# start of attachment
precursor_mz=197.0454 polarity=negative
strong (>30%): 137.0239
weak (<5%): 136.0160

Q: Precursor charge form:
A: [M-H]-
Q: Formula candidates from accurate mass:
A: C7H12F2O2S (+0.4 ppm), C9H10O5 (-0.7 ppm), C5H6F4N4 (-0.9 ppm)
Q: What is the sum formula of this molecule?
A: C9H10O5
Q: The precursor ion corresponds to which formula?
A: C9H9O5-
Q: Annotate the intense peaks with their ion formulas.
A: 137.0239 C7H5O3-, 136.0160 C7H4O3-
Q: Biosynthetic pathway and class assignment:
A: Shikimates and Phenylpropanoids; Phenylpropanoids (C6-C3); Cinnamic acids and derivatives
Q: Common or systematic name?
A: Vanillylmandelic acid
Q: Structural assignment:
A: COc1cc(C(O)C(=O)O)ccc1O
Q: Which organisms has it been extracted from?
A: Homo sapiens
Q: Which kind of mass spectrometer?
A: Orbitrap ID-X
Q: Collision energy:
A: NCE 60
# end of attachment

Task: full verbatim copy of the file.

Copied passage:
precursor_mz=197.0454 polarity=negative
strong (>30%): 137.0239
weak (<5%): 136.0160

Q: Precursor charge form:
A: [M-H]-
Q: Formula candidates from accurate mass:
A: C7H12F2O2S (+0.4 ppm), C9H10O5 (-0.7 ppm), C5H6F4N4 (-0.9 ppm)
Q: What is the sum formula of this molecule?
A: C9H10O5
Q: The precursor ion corresponds to which formula?
A: C9H9O5-
Q: Annotate the intense peaks with their ion formulas.
A: 137.0239 C7H5O3-, 136.0160 C7H4O3-
Q: Biosynthetic pathway and class assignment:
A: Shikimates and Phenylpropanoids; Phenylpropanoids (C6-C3); Cinnamic acids and derivatives
Q: Common or systematic name?
A: Vanillylmandelic acid
Q: Structural assignment:
A: COc1cc(C(O)C(=O)O)ccc1O
Q: Which organisms has it been extracted from?
A: Homo sapiens
Q: Which kind of mass spectrometer?
A: Orbitrap ID-X
Q: Collision energy:
A: NCE 60